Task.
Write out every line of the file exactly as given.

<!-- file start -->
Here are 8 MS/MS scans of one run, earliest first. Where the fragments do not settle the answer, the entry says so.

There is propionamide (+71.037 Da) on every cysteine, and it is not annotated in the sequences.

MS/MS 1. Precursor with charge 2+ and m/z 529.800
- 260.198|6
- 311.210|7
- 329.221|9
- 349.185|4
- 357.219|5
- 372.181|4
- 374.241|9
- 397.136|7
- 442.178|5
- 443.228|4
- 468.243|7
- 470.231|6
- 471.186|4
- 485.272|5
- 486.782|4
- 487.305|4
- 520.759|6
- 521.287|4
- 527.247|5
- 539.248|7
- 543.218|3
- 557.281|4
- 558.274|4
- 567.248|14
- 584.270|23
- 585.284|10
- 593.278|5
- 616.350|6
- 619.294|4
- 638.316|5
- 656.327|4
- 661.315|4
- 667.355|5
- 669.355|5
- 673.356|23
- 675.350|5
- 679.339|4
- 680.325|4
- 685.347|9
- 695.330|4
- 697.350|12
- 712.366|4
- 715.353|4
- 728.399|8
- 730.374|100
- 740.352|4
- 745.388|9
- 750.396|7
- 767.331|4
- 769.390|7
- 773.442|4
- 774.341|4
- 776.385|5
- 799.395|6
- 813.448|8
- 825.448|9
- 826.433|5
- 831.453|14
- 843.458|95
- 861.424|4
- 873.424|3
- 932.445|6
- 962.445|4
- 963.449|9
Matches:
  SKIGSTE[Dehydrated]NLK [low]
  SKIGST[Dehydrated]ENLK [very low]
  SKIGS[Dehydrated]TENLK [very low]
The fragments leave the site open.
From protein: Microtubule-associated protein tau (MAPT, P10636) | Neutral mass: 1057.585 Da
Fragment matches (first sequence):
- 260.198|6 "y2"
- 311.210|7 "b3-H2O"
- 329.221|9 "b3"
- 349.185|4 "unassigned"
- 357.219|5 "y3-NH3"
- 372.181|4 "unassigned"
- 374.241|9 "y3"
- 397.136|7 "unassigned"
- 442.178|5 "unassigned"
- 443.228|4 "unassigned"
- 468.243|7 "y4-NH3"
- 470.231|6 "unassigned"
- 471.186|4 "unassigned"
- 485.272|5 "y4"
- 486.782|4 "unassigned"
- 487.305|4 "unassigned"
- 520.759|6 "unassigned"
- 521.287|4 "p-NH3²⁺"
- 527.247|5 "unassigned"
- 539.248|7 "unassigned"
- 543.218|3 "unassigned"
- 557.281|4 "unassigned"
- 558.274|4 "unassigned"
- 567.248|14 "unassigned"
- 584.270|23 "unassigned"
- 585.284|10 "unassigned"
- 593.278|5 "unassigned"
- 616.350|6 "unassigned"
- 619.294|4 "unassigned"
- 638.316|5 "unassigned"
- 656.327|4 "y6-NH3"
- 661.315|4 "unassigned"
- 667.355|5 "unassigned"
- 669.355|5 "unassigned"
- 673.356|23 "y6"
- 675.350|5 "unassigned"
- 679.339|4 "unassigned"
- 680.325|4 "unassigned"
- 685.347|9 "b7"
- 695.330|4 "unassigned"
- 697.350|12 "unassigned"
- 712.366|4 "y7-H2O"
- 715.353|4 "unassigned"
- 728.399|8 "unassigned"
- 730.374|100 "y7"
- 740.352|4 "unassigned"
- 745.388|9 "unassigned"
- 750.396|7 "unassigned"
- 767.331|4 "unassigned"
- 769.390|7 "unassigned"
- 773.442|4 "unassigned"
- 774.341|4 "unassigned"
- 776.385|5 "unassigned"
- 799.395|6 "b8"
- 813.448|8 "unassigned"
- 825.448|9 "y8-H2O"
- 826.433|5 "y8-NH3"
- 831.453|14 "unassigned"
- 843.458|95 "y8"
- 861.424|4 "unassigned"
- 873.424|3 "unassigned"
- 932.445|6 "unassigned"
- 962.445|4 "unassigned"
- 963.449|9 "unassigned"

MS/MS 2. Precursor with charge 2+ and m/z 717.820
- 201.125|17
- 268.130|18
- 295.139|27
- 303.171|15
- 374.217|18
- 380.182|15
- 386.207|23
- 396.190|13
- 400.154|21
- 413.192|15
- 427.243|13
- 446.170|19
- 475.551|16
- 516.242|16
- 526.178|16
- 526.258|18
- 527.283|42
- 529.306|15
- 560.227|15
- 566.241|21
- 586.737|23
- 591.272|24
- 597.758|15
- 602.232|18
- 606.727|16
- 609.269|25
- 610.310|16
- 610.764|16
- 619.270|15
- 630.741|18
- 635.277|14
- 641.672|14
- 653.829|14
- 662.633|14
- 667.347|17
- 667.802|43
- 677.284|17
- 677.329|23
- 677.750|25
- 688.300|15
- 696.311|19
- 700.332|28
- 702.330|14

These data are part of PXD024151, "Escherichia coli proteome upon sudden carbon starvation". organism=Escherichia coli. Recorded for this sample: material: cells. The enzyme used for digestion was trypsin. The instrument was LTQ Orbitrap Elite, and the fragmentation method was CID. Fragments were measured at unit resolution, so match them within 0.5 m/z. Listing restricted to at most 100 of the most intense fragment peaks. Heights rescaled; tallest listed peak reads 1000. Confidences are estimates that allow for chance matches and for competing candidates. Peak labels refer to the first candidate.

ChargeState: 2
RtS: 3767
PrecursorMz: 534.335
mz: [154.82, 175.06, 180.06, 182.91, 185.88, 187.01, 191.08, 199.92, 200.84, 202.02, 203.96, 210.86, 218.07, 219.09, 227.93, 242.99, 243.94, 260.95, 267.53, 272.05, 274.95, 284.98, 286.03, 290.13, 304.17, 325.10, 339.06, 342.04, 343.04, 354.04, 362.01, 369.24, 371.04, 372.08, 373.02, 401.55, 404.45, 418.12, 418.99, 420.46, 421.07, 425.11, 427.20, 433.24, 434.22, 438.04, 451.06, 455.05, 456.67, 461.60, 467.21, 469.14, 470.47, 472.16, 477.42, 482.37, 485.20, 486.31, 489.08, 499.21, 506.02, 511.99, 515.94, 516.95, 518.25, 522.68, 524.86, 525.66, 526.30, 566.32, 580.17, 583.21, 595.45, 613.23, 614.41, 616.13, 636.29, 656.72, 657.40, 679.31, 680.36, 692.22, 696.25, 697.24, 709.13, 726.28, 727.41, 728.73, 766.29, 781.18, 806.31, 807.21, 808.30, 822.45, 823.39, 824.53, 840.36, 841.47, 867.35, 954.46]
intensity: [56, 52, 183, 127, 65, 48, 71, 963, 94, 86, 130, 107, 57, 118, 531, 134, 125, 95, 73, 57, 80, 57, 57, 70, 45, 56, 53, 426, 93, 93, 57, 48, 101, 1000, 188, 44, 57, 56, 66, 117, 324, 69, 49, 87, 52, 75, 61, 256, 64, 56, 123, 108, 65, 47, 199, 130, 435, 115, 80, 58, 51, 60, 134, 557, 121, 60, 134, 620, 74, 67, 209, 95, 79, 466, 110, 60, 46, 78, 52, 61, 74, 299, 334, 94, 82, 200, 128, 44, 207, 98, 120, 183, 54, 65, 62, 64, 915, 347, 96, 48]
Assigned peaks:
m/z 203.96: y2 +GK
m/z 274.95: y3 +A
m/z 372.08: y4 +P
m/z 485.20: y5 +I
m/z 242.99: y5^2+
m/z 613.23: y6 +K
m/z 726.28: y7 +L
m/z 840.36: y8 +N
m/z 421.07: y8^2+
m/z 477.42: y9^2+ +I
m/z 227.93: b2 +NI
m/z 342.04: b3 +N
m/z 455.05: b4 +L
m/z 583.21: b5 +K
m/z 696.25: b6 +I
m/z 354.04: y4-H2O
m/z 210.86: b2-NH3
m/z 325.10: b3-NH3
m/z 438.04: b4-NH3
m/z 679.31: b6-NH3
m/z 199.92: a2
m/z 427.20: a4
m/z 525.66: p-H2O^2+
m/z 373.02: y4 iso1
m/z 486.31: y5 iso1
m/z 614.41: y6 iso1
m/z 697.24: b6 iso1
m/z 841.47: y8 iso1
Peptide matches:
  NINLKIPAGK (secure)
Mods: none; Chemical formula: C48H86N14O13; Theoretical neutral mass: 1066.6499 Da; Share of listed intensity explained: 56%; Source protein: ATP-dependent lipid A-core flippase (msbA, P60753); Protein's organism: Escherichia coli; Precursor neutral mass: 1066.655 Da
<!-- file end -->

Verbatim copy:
Here are 8 MS/MS scans of one run, earliest first. Where the fragments do not settle the answer, the entry says so.

There is propionamide (+71.037 Da) on every cysteine, and it is not annotated in the sequences.

MS/MS 1. Precursor with charge 2+ and m/z 529.800
- 260.198|6
- 311.210|7
- 329.221|9
- 349.185|4
- 357.219|5
- 372.181|4
- 374.241|9
- 397.136|7
- 442.178|5
- 443.228|4
- 468.243|7
- 470.231|6
- 471.186|4
- 485.272|5
- 486.782|4
- 487.305|4
- 520.759|6
- 521.287|4
- 527.247|5
- 539.248|7
- 543.218|3
- 557.281|4
- 558.274|4
- 567.248|14
- 584.270|23
- 585.284|10
- 593.278|5
- 616.350|6
- 619.294|4
- 638.316|5
- 656.327|4
- 661.315|4
- 667.355|5
- 669.355|5
- 673.356|23
- 675.350|5
- 679.339|4
- 680.325|4
- 685.347|9
- 695.330|4
- 697.350|12
- 712.366|4
- 715.353|4
- 728.399|8
- 730.374|100
- 740.352|4
- 745.388|9
- 750.396|7
- 767.331|4
- 769.390|7
- 773.442|4
- 774.341|4
- 776.385|5
- 799.395|6
- 813.448|8
- 825.448|9
- 826.433|5
- 831.453|14
- 843.458|95
- 861.424|4
- 873.424|3
- 932.445|6
- 962.445|4
- 963.449|9
Matches:
  SKIGSTE[Dehydrated]NLK [low]
  SKIGST[Dehydrated]ENLK [very low]
  SKIGS[Dehydrated]TENLK [very low]
The fragments leave the site open.
From protein: Microtubule-associated protein tau (MAPT, P10636) | Neutral mass: 1057.585 Da
Fragment matches (first sequence):
- 260.198|6 "y2"
- 311.210|7 "b3-H2O"
- 329.221|9 "b3"
- 349.185|4 "unassigned"
- 357.219|5 "y3-NH3"
- 372.181|4 "unassigned"
- 374.241|9 "y3"
- 397.136|7 "unassigned"
- 442.178|5 "unassigned"
- 443.228|4 "unassigned"
- 468.243|7 "y4-NH3"
- 470.231|6 "unassigned"
- 471.186|4 "unassigned"
- 485.272|5 "y4"
- 486.782|4 "unassigned"
- 487.305|4 "unassigned"
- 520.759|6 "unassigned"
- 521.287|4 "p-NH3²⁺"
- 527.247|5 "unassigned"
- 539.248|7 "unassigned"
- 543.218|3 "unassigned"
- 557.281|4 "unassigned"
- 558.274|4 "unassigned"
- 567.248|14 "unassigned"
- 584.270|23 "unassigned"
- 585.284|10 "unassigned"
- 593.278|5 "unassigned"
- 616.350|6 "unassigned"
- 619.294|4 "unassigned"
- 638.316|5 "unassigned"
- 656.327|4 "y6-NH3"
- 661.315|4 "unassigned"
- 667.355|5 "unassigned"
- 669.355|5 "unassigned"
- 673.356|23 "y6"
- 675.350|5 "unassigned"
- 679.339|4 "unassigned"
- 680.325|4 "unassigned"
- 685.347|9 "b7"
- 695.330|4 "unassigned"
- 697.350|12 "unassigned"
- 712.366|4 "y7-H2O"
- 715.353|4 "unassigned"
- 728.399|8 "unassigned"
- 730.374|100 "y7"
- 740.352|4 "unassigned"
- 745.388|9 "unassigned"
- 750.396|7 "unassigned"
- 767.331|4 "unassigned"
- 769.390|7 "unassigned"
- 773.442|4 "unassigned"
- 774.341|4 "unassigned"
- 776.385|5 "unassigned"
- 799.395|6 "b8"
- 813.448|8 "unassigned"
- 825.448|9 "y8-H2O"
- 826.433|5 "y8-NH3"
- 831.453|14 "unassigned"
- 843.458|95 "y8"
- 861.424|4 "unassigned"
- 873.424|3 "unassigned"
- 932.445|6 "unassigned"
- 962.445|4 "unassigned"
- 963.449|9 "unassigned"

MS/MS 2. Precursor with charge 2+ and m/z 717.820
- 201.125|17
- 268.130|18
- 295.139|27
- 303.171|15
- 374.217|18
- 380.182|15
- 386.207|23
- 396.190|13
- 400.154|21
- 413.192|15
- 427.243|13
- 446.170|19
- 475.551|16
- 516.242|16
- 526.178|16
- 526.258|18
- 527.283|42
- 529.306|15
- 560.227|15
- 566.241|21
- 586.737|23
- 591.272|24
- 597.758|15
- 602.232|18
- 606.727|16
- 609.269|25
- 610.310|16
- 610.764|16
- 619.270|15
- 630.741|18
- 635.277|14
- 641.672|14
- 653.829|14
- 662.633|14
- 667.347|17
- 667.802|43
- 677.284|17
- 677.329|23
- 677.750|25
- 688.300|15
- 696.311|19
- 700.332|28
- 702.330|14

These data are part of PXD024151, "Escherichia coli proteome upon sudden carbon starvation". organism=Escherichia coli. Recorded for this sample: material: cells. The enzyme used for digestion was trypsin. The instrument was LTQ Orbitrap Elite, and the fragmentation method was CID. Fragments were measured at unit resolution, so match them within 0.5 m/z. Listing restricted to at most 100 of the most intense fragment peaks. Heights rescaled; tallest listed peak reads 1000. Confidences are estimates that allow for chance matches and for competing candidates. Peak labels refer to the first candidate.

ChargeState: 2
RtS: 3767
PrecursorMz: 534.335
mz: [154.82, 175.06, 180.06, 182.91, 185.88, 187.01, 191.08, 199.92, 200.84, 202.02, 203.96, 210.86, 218.07, 219.09, 227.93, 242.99, 243.94, 260.95, 267.53, 272.05, 274.95, 284.98, 286.03, 290.13, 304.17, 325.10, 339.06, 342.04, 343.04, 354.04, 362.01, 369.24, 371.04, 372.08, 373.02, 401.55, 404.45, 418.12, 418.99, 420.46, 421.07, 425.11, 427.20, 433.24, 434.22, 438.04, 451.06, 455.05, 456.67, 461.60, 467.21, 469.14, 470.47, 472.16, 477.42, 482.37, 485.20, 486.31, 489.08, 499.21, 506.02, 511.99, 515.94, 516.95, 518.25, 522.68, 524.86, 525.66, 526.30, 566.32, 580.17, 583.21, 595.45, 613.23, 614.41, 616.13, 636.29, 656.72, 657.40, 679.31, 680.36, 692.22, 696.25, 697.24, 709.13, 726.28, 727.41, 728.73, 766.29, 781.18, 806.31, 807.21, 808.30, 822.45, 823.39, 824.53, 840.36, 841.47, 867.35, 954.46]
intensity: [56, 52, 183, 127, 65, 48, 71, 963, 94, 86, 130, 107, 57, 118, 531, 134, 125, 95, 73, 57, 80, 57, 57, 70, 45, 56, 53, 426, 93, 93, 57, 48, 101, 1000, 188, 44, 57, 56, 66, 117, 324, 69, 49, 87, 52, 75, 61, 256, 64, 56, 123, 108, 65, 47, 199, 130, 435, 115, 80, 58, 51, 60, 134, 557, 121, 60, 134, 620, 74, 67, 209, 95, 79, 466, 110, 60, 46, 78, 52, 61, 74, 299, 334, 94, 82, 200, 128, 44, 207, 98, 120, 183, 54, 65, 62, 64, 915, 347, 96, 48]
Assigned peaks:
m/z 203.96: y2 +GK
m/z 274.95: y3 +A
m/z 372.08: y4 +P
m/z 485.20: y5 +I
m/z 242.99: y5^2+
m/z 613.23: y6 +K
m/z 726.28: y7 +L
m/z 840.36: y8 +N
m/z 421.07: y8^2+
m/z 477.42: y9^2+ +I
m/z 227.93: b2 +NI
m/z 342.04: b3 +N
m/z 455.05: b4 +L
m/z 583.21: b5 +K
m/z 696.25: b6 +I
m/z 354.04: y4-H2O
m/z 210.86: b2-NH3
m/z 325.10: b3-NH3
m/z 438.04: b4-NH3
m/z 679.31: b6-NH3
m/z 199.92: a2
m/z 427.20: a4
m/z 525.66: p-H2O^2+
m/z 373.02: y4 iso1
m/z 486.31: y5 iso1
m/z 614.41: y6 iso1
m/z 697.24: b6 iso1
m/z 841.47: y8 iso1
Peptide matches:
  NINLKIPAGK (secure)
Mods: none; Chemical formula: C48H86N14O13; Theoretical neutral mass: 1066.6499 Da; Share of listed intensity explained: 56%; Source protein: ATP-dependent lipid A-core flippase (msbA, P60753); Protein's organism: Escherichia coli; Precursor neutral mass: 1066.655 Da